As companies look to start calling employees to return to work in person, many workers are refusing to return to the office. That could have ramifications for the commercial office market if large numbers of workers refuse to return.
Thirty-nine percent of 1,000 employees recently surveyed nationwide said they would consider leaving their jobs if their bosses aren’t flexible about remote work or working from home, according to a poll from Morning Consult, commissioned by Bloomberg.
Younger workers were the least likely to want to return in person, according to the survey. Forty-nine percent of millennial and Generation Z workers felt the strongest on the topic.
A survey conducted last month by realtor.com® of nearly 4,000 U.S. adults showed that almost 60% of new homeowners who purchased in the last 12 months are working from home, and 62% prefer to continue working remotely. Many respondents also said they’d be looking for a new job if they had to return to the office in person full-time.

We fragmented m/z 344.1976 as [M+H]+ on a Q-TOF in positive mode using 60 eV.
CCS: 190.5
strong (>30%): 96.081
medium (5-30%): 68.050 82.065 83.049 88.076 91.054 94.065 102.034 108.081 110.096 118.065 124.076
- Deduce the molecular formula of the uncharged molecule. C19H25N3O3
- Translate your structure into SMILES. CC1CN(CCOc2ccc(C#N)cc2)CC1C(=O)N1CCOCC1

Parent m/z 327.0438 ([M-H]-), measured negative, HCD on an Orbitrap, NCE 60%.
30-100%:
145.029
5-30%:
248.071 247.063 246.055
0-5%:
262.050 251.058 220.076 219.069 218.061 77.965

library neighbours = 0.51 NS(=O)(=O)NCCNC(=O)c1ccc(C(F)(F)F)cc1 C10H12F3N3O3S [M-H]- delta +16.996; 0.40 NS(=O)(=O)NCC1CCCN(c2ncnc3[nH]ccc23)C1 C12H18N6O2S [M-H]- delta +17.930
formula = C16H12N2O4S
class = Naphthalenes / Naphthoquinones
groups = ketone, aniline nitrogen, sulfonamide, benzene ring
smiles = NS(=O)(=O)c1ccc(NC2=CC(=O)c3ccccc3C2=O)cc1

More employees want to continue with remote work at least part of the week. A JLL survey of 2,000 international workers found that 72% said they wanted to remain home more during the workweek. Only about a quarter of respondents said they wanted to work from the office full-time.
WeWork CEO Sandeep Mathrani sparked criticism online recently when he said the “least engaged” workers are the ones who want to continue to work remotely. JPMorgan Chase CEO Jamie Dimon added to that, saying that working from home doesn’t work for people “who want to hustle.”
As the rollout of vaccines has started to reach milestones around the country, many companies have considered bringing back workers earlier than they had originally suggested.